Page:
Benjamin Franklin Papers

To Benjamin Franklin from Lord Howe, 16 August 1776

From Lord Howe

Copy: Library of Congress

Eagle off Staten Island Augt. the 16: 1776.

I am sorry my worthy friend, that it is only on the assurances you give me of my having still preserved a place in your esteem, that I can now found a pretension to trouble you with a reply to your favour of the 21st. past.3

I can have no difficulty to acknowledge that the powers I am invested with, were never calculated to negociate a reunion with America, under any other description than as subject to the crown of Great Britain. But I do esteem those powers competent, not only to confer and negotiate with any gentlemen of influence in the Colonies upon the terms, but also to effect a lasting peace and reunion between the two countries; were the temper of the Colonies such as professed in the last petition of the Congress to the King.4 America would have judged in the discussion how far the means were adequate to the end; both for engaging her confidence and proving our integrity. Nor did I think it necessary to say more in my public declaration; not conceiving it could be understood to refer to peace, on any other conditions but those of mutual interest to both countries, which could alone render it permanent.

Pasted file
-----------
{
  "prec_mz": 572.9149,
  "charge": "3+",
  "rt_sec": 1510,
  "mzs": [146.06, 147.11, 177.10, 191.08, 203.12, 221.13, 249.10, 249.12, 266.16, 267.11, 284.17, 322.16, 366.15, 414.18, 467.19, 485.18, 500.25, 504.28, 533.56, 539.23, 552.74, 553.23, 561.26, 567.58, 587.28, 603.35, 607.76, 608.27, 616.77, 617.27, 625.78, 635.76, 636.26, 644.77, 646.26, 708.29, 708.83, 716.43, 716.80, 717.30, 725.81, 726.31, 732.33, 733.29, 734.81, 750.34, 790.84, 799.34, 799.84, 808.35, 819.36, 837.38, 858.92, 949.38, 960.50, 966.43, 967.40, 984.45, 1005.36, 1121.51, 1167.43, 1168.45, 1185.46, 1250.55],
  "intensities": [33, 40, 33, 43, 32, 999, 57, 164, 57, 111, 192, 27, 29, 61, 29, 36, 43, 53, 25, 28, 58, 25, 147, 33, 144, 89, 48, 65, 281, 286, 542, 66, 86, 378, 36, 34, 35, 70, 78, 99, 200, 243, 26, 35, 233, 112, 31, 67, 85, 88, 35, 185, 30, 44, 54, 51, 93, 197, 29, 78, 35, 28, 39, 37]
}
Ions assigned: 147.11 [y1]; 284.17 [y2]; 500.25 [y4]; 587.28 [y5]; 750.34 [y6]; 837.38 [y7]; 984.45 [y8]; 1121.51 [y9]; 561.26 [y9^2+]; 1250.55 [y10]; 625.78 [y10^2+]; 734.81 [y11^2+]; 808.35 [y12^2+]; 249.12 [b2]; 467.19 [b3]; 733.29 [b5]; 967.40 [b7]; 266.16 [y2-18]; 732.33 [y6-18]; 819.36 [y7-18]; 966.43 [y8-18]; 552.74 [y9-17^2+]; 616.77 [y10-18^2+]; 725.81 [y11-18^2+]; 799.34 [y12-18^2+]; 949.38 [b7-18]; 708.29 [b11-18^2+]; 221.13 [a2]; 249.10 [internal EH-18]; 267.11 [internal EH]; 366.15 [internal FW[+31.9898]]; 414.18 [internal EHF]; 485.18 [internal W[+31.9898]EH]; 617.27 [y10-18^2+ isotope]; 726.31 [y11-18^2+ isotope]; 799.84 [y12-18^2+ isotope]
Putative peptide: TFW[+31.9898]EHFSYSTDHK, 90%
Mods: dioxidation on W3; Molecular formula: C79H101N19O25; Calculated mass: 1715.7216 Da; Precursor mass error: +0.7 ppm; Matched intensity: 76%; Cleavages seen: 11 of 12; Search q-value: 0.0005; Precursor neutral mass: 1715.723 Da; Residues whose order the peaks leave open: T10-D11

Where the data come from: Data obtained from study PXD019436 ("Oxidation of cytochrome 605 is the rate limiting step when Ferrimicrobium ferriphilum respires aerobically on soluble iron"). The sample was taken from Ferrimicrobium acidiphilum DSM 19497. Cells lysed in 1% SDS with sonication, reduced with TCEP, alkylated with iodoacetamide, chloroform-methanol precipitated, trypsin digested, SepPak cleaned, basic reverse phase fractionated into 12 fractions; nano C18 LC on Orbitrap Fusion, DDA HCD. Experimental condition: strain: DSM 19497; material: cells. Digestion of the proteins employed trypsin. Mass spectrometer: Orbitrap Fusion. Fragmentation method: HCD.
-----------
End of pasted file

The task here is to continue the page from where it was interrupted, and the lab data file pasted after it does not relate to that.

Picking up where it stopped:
But as I perceive from the tenor of your letter, how little I am to reckon upon the advantage of your assistance for restoring that permanent union which has long been the object of my endeavours, and which I flattered myself when I left England would be in the compass of my power; I will only add, that as the dishonour to which you deem me exposed by my military situation in this country, has effected no change in your sentiments of personal regard towards me; so shall no difference in political points alter my desire of proving how much I am your sincere and obedient humble Servant


To Dr. Franklin

[Note numbering follows the Franklin Papers source.]

3The letter above of July 20, 1776. This reply was sent ashore on the 17th under a flag of truce and forwarded by Washington with his note to BF below, Aug. 18.

4The Olive Branch Petition; see the editorial note above, July 8, 1775.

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